more than 90 percent of physicians admit to defensive medicine, according to a 2005 study in the Journal of the American Medical Association:
* 43 percent used imaging technology when it wasn't necessary
* Over 50 percent referred patients to other specialists
* 70 percent of emergency physicians ordered additional diagnostic tests
* One third prescribed more medications than were necessary
* 60 percent used unwarranted invasive procedures (except neurosurgery)
* 42 percent have restricted their practices by eliminating procedures like trauma surgery and avoiding patients with complex medical issues.
In Panama, medical malpractice litigation is practically unheard of, and that is one of the reasons (there are others) why health care is comparatively inexpensive, for "rich" Gringos as well as for those who rely on the public health care system.
Although far from perfect, there are aspects of the system which the U.S. — with far more resources per capita than Panama — might consider emulating should universal health care become a reality:
1. Tort reform, involving realistic caps on civil liability for physicians and all others (some states have such caps, some do not), combined with a substantially improved system for resolving medical malpractice claims. I have not been able to find reliable statistics (an oxymoron?) on the savings to health care consumers which this would produce, but suspect that they would be significant. Some pain and suffering would obviously be experienced by the legal community — contingency fees are typically 33% and sometimes reach 50% of recoveries, and defending against a malpractice action is expensive as well.
2. Numerous local health clinics staffed by nurses, with physicians on call, strategically located and available to all at little or no cost, to provide care for those not seriously ill and for triage purposes, with a view toward providing a higher level of care should it be necessary. An ancillary benefit of this would be to relieve the overwhelming of hospital emergency rooms by people who do not require the level of care available there. This would reduce the long waits experienced by seriously ill or injured people at the emergency rooms. As a side note, a couple of years ago, I had to go to the emergency room at a private hospital in David because of an adverse reaction to two spider bites. There were few other emergency room patients, and I was seen immediately. The care was excellent, and the cost to me for everything, including about four hours in the emergency room, physician care, IVs, lab tests, etc., came to $33.00; fees in excess of those charged picked up by my medical insurance provider. My wife and I, both over sixty, together pay approximately $100.00 per month for medical insurance.
3. It has been said of the U.S. culture that there are four basic assumptions: 1) I like it 2) I want it, therefore 3) I need it, so 4) I am entitled to it. This is unfortunate. All economic resources are limited, and are rationed in one of two ways: by market pricing or by Government edict. The United States seems to prefer the market pricing system, and I personally think it works better than other forms of rationing. Food is an example. Those who can afford fillet mignon, caviar and champagne can pay for and enjoy them. Those who can't have to get along with less expensive food. The same is true of houses, automobiles, entertainment systems, and just about everything else.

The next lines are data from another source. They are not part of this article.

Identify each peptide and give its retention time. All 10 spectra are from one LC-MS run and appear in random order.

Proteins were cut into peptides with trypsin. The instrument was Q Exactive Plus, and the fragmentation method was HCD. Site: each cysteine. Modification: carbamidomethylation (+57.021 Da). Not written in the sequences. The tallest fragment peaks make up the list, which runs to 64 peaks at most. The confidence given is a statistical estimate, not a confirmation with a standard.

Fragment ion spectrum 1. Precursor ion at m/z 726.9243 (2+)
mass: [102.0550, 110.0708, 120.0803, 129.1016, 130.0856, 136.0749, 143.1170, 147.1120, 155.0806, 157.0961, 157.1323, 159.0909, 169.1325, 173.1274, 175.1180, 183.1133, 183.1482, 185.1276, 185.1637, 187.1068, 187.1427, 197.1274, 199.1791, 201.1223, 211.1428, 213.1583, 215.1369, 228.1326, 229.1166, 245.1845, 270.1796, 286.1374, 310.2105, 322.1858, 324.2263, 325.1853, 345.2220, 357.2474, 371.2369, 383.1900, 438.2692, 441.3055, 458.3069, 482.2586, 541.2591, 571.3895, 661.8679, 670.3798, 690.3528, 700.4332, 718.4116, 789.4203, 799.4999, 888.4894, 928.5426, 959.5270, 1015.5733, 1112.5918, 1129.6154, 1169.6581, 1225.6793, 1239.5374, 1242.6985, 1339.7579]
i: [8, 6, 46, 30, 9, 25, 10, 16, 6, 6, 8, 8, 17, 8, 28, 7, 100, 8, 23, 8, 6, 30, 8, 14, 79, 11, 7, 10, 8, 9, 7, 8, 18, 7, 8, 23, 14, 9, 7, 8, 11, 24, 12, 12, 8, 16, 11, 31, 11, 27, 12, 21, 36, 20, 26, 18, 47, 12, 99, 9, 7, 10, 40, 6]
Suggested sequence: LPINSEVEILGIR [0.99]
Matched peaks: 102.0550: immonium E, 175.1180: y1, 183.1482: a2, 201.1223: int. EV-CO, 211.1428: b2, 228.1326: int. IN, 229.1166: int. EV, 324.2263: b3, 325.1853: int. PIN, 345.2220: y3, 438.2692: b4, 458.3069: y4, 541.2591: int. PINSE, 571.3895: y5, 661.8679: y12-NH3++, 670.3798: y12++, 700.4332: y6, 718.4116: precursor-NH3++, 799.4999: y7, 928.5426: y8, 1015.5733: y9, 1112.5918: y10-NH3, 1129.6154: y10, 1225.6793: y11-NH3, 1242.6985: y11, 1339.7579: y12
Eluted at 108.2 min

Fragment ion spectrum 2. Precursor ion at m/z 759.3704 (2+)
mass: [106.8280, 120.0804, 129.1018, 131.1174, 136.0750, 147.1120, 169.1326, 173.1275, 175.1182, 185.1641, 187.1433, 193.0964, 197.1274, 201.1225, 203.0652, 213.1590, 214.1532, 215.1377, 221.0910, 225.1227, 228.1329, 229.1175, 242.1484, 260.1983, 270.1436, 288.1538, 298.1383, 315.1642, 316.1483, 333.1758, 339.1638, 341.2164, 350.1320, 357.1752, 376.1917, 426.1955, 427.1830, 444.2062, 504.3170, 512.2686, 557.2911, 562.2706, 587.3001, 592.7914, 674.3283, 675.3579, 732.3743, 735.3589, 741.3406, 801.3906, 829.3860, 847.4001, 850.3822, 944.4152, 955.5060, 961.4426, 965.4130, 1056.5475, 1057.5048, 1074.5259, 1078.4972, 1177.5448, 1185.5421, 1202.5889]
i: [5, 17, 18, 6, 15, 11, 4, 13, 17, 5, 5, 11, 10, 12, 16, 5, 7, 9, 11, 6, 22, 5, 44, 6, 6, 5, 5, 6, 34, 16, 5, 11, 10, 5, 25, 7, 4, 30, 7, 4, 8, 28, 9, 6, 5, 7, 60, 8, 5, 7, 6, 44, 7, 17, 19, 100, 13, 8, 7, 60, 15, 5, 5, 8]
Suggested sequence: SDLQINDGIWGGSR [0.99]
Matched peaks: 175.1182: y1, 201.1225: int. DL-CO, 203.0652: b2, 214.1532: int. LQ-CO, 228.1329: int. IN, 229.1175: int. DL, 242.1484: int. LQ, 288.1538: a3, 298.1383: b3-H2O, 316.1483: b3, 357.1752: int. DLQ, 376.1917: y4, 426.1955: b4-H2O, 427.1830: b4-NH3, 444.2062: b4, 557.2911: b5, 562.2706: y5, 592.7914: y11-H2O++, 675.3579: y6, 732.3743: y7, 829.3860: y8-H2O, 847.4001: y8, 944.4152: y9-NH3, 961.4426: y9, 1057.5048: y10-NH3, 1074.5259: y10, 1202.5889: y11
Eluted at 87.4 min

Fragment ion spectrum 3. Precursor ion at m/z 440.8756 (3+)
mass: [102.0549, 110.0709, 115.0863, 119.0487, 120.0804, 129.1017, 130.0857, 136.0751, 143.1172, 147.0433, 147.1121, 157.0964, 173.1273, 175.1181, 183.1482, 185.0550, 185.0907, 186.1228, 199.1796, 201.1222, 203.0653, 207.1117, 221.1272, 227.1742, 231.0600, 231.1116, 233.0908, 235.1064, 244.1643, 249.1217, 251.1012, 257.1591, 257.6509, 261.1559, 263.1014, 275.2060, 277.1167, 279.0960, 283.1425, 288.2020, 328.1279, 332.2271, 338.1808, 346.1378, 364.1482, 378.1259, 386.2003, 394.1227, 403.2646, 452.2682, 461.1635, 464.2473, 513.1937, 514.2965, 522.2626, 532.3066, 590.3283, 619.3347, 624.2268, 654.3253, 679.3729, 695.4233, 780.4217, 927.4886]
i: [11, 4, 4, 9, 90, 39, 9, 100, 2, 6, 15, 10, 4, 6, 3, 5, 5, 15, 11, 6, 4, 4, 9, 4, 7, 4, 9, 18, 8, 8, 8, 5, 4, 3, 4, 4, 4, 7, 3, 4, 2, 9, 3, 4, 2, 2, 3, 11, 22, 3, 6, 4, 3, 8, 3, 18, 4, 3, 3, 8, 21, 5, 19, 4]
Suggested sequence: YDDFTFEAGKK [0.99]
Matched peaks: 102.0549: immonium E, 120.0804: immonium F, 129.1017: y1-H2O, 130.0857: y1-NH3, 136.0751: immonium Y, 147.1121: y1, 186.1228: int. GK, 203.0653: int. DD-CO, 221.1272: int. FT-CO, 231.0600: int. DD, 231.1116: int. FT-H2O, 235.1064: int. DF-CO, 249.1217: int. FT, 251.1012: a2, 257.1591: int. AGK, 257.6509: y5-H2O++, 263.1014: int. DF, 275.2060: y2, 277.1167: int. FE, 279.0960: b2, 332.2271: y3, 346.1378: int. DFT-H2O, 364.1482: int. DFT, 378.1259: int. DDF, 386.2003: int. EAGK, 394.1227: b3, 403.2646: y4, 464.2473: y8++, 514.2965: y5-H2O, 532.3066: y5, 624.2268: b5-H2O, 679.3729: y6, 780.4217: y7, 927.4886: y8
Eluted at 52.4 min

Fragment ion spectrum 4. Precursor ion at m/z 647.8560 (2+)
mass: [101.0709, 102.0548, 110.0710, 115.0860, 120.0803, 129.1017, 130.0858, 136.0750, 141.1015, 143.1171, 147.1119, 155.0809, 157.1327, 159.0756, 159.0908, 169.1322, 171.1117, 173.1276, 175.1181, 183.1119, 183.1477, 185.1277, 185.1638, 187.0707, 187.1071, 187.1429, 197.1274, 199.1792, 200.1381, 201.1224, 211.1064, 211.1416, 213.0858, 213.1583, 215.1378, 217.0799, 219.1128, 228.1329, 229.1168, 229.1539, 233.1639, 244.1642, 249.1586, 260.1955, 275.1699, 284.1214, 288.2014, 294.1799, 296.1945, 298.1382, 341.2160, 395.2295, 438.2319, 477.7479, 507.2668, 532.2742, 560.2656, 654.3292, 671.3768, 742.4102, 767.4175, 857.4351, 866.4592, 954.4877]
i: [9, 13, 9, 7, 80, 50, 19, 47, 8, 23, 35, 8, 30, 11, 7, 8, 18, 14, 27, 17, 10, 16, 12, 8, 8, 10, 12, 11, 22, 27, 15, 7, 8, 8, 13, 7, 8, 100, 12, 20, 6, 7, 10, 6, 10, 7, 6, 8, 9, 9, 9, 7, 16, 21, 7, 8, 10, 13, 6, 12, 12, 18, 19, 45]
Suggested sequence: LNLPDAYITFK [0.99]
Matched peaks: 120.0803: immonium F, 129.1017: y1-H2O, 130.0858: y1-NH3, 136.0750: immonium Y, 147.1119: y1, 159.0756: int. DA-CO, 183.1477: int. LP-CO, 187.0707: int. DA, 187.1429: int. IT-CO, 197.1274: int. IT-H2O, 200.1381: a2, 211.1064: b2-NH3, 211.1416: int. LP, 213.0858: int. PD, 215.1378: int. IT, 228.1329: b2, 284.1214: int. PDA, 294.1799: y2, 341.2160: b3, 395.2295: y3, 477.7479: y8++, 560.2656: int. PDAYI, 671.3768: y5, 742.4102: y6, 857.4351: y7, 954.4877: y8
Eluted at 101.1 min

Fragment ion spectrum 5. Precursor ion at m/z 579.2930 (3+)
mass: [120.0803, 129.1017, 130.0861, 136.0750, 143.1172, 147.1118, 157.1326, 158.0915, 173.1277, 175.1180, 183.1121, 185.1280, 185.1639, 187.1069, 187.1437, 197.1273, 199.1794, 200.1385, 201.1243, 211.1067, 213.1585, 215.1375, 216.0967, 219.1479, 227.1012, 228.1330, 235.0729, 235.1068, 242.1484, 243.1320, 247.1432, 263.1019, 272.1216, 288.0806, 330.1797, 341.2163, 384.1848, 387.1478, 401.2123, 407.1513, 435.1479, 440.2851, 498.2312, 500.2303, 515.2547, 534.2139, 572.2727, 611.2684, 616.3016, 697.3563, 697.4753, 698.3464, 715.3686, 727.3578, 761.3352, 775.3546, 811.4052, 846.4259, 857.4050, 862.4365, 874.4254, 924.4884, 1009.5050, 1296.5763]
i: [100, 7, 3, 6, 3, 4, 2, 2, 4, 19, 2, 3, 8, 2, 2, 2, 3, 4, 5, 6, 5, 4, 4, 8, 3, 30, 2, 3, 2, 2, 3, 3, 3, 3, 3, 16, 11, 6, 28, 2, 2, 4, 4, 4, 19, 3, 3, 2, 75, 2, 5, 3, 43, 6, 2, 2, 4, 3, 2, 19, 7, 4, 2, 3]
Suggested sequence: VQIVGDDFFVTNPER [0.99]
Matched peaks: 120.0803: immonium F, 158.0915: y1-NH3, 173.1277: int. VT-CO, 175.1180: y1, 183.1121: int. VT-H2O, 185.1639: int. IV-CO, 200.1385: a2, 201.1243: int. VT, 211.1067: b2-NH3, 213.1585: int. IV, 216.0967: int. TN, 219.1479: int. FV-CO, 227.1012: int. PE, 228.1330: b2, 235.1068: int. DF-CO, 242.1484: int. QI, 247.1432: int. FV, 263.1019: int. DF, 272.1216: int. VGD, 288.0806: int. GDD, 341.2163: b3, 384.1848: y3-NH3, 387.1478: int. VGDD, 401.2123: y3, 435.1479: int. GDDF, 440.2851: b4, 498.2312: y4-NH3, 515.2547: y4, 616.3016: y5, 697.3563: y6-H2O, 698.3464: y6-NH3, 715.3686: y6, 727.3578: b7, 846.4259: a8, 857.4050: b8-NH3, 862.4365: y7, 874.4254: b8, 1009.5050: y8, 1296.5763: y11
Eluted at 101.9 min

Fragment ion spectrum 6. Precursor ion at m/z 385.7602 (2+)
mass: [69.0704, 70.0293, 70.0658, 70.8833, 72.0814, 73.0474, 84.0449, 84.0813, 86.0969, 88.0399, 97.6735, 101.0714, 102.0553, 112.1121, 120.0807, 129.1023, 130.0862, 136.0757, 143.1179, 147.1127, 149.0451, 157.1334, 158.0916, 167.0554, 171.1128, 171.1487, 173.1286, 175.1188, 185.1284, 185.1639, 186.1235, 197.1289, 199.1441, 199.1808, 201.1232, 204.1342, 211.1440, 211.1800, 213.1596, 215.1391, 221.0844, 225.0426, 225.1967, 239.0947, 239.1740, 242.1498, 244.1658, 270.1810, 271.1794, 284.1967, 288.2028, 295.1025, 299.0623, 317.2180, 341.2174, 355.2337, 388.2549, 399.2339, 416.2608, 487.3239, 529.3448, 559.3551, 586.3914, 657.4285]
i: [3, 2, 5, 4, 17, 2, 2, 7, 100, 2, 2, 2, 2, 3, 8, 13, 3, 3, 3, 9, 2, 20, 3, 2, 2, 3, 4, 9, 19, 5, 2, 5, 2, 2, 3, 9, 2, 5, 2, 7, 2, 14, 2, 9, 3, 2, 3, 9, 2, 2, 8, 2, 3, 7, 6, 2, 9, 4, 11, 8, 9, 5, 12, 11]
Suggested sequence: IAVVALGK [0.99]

Health care is an economic resource just like all others, and I simply cannot foresee a day when the very best and most expensive health care (or food, houses, automobiles or entertainment systems) available to the most affluent will be available to all. There must be limits on what is to be provided for "free", and some patients who could possibly survive for a brief period at a cost of several hundred thousand dollars would probably die were "free" universal health care along the lines suggested here to become the norm. That is a harsh fact of life; however, death is a part of life, and to the extent that allocating resources to postpone it briefly diminishes the care available to those who have a reasonable chance of survival, such allocation is harmful. It also diminishes the availability of scarce resources for other worthy causes, such as education and the like. In Oregon, several years ago, there was an attempt to "ration" Government provided health care based on the likelihood of success. Much disparaged, this attempt might be reconsidered. As a ten year cancer survivor myself, I cannot get insurance coverage for a cancer recurrence and quite possibly could not afford prolonged and expensive treatment (particularly in the United States) were that necessary to prolong my life. So be it.
Something is better than nothing, and I suspect that tort reform, examination of the local health clinics provided here in Panama, and reasonable limits on the nature of care to be provided "for free" might be useful to the U.S. in deciding on the nature and extent of the universal health care plan, if any, which is to be implemented.